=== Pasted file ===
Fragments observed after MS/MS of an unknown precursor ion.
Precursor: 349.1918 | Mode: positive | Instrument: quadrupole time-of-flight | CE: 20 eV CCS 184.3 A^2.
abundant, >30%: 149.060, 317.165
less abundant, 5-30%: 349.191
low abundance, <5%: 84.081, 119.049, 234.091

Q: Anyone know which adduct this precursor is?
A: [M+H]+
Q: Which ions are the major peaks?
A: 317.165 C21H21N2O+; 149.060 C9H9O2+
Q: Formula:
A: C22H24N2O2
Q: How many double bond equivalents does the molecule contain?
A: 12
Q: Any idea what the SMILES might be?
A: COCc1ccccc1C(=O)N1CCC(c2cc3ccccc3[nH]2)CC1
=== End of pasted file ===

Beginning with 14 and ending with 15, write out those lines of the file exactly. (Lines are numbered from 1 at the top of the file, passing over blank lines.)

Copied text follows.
Q: Any idea what the SMILES might be?
A: COCc1ccccc1C(=O)N1CCC(c2cc3ccccc3[nH]2)CC1